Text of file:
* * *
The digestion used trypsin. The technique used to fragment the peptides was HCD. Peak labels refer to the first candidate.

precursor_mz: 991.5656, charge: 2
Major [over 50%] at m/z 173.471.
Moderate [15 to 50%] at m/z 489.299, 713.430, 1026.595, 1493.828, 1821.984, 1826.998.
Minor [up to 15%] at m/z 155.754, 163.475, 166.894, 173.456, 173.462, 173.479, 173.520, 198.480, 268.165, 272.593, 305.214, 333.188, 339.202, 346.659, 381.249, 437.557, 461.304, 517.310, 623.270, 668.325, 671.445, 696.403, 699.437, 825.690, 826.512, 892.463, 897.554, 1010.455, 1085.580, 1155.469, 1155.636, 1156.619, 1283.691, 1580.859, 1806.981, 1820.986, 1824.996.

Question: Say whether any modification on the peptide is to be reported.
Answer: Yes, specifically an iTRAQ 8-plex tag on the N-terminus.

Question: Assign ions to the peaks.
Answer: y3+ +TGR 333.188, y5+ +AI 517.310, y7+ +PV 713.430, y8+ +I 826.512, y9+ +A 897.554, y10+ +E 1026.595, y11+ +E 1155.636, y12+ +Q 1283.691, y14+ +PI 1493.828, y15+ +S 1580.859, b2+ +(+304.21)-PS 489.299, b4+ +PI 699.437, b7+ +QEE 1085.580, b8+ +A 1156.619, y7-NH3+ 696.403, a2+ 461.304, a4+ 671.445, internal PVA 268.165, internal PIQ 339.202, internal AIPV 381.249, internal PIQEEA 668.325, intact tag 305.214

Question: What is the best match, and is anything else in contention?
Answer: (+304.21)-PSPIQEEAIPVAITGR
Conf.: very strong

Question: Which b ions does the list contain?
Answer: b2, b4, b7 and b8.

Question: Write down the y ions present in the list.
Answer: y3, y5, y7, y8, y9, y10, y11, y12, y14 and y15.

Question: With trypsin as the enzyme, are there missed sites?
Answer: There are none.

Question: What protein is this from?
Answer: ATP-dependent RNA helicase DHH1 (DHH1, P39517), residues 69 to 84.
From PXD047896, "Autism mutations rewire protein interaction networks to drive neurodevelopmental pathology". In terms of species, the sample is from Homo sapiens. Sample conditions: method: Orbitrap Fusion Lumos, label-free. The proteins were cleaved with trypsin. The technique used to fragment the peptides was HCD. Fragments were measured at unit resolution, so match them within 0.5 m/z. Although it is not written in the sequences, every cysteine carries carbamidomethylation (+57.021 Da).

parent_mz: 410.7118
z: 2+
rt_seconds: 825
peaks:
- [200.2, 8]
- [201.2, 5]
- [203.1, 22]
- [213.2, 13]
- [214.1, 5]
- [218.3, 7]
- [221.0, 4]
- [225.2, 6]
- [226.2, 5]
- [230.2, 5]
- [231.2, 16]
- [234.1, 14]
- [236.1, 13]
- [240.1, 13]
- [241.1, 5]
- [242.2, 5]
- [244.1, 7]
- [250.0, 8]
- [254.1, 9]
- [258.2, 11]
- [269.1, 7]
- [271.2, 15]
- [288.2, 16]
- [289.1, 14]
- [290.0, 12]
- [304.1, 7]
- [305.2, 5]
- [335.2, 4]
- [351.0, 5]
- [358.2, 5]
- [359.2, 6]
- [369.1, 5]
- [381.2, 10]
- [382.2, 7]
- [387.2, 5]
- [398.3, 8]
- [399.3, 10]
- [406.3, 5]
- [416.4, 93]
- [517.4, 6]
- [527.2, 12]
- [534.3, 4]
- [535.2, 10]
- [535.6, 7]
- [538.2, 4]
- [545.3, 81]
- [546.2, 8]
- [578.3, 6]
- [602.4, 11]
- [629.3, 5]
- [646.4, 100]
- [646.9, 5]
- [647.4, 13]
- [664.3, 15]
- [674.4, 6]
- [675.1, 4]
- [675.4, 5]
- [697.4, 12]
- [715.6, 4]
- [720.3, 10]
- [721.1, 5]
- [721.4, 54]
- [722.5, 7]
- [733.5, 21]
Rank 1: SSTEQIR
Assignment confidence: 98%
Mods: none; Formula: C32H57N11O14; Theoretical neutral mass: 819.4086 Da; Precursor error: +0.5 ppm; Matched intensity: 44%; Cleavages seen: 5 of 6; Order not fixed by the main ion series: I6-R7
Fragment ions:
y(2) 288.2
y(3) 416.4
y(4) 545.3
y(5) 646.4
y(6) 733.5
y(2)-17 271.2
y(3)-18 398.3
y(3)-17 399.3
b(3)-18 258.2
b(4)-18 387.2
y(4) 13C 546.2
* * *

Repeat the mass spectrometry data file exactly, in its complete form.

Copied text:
The digestion used trypsin. The technique used to fragment the peptides was HCD. Peak labels refer to the first candidate.

precursor_mz: 991.5656, charge: 2
Major [over 50%] at m/z 173.471.
Moderate [15 to 50%] at m/z 489.299, 713.430, 1026.595, 1493.828, 1821.984, 1826.998.
Minor [up to 15%] at m/z 155.754, 163.475, 166.894, 173.456, 173.462, 173.479, 173.520, 198.480, 268.165, 272.593, 305.214, 333.188, 339.202, 346.659, 381.249, 437.557, 461.304, 517.310, 623.270, 668.325, 671.445, 696.403, 699.437, 825.690, 826.512, 892.463, 897.554, 1010.455, 1085.580, 1155.469, 1155.636, 1156.619, 1283.691, 1580.859, 1806.981, 1820.986, 1824.996.

Question: Say whether any modification on the peptide is to be reported.
Answer: Yes, specifically an iTRAQ 8-plex tag on the N-terminus.

Question: Assign ions to the peaks.
Answer: y3+ +TGR 333.188, y5+ +AI 517.310, y7+ +PV 713.430, y8+ +I 826.512, y9+ +A 897.554, y10+ +E 1026.595, y11+ +E 1155.636, y12+ +Q 1283.691, y14+ +PI 1493.828, y15+ +S 1580.859, b2+ +(+304.21)-PS 489.299, b4+ +PI 699.437, b7+ +QEE 1085.580, b8+ +A 1156.619, y7-NH3+ 696.403, a2+ 461.304, a4+ 671.445, internal PVA 268.165, internal PIQ 339.202, internal AIPV 381.249, internal PIQEEA 668.325, intact tag 305.214

Question: What is the best match, and is anything else in contention?
Answer: (+304.21)-PSPIQEEAIPVAITGR
Conf.: very strong

Question: Which b ions does the list contain?
Answer: b2, b4, b7 and b8.

Question: Write down the y ions present in the list.
Answer: y3, y5, y7, y8, y9, y10, y11, y12, y14 and y15.

Question: With trypsin as the enzyme, are there missed sites?
Answer: There are none.

Question: What protein is this from?
Answer: ATP-dependent RNA helicase DHH1 (DHH1, P39517), residues 69 to 84.
From PXD047896, "Autism mutations rewire protein interaction networks to drive neurodevelopmental pathology". In terms of species, the sample is from Homo sapiens. Sample conditions: method: Orbitrap Fusion Lumos, label-free. The proteins were cleaved with trypsin. The technique used to fragment the peptides was HCD. Fragments were measured at unit resolution, so match them within 0.5 m/z. Although it is not written in the sequences, every cysteine carries carbamidomethylation (+57.021 Da).

parent_mz: 410.7118
z: 2+
rt_seconds: 825
peaks:
- [200.2, 8]
- [201.2, 5]
- [203.1, 22]
- [213.2, 13]
- [214.1, 5]
- [218.3, 7]
- [221.0, 4]
- [225.2, 6]
- [226.2, 5]
- [230.2, 5]
- [231.2, 16]
- [234.1, 14]
- [236.1, 13]
- [240.1, 13]
- [241.1, 5]
- [242.2, 5]
- [244.1, 7]
- [250.0, 8]
- [254.1, 9]
- [258.2, 11]
- [269.1, 7]
- [271.2, 15]
- [288.2, 16]
- [289.1, 14]
- [290.0, 12]
- [304.1, 7]
- [305.2, 5]
- [335.2, 4]
- [351.0, 5]
- [358.2, 5]
- [359.2, 6]
- [369.1, 5]
- [381.2, 10]
- [382.2, 7]
- [387.2, 5]
- [398.3, 8]
- [399.3, 10]
- [406.3, 5]
- [416.4, 93]
- [517.4, 6]
- [527.2, 12]
- [534.3, 4]
- [535.2, 10]
- [535.6, 7]
- [538.2, 4]
- [545.3, 81]
- [546.2, 8]
- [578.3, 6]
- [602.4, 11]
- [629.3, 5]
- [646.4, 100]
- [646.9, 5]
- [647.4, 13]
- [664.3, 15]
- [674.4, 6]
- [675.1, 4]
- [675.4, 5]
- [697.4, 12]
- [715.6, 4]
- [720.3, 10]
- [721.1, 5]
- [721.4, 54]
- [722.5, 7]
- [733.5, 21]
Rank 1: SSTEQIR
Assignment confidence: 98%
Mods: none; Formula: C32H57N11O14; Theoretical neutral mass: 819.4086 Da; Precursor error: +0.5 ppm; Matched intensity: 44%; Cleavages seen: 5 of 6; Order not fixed by the main ion series: I6-R7
Fragment ions:
y(2) 288.2
y(3) 416.4
y(4) 545.3
y(5) 646.4
y(6) 733.5
y(2)-17 271.2
y(3)-18 398.3
y(3)-17 399.3
b(3)-18 258.2
b(4)-18 387.2
y(4) 13C 546.2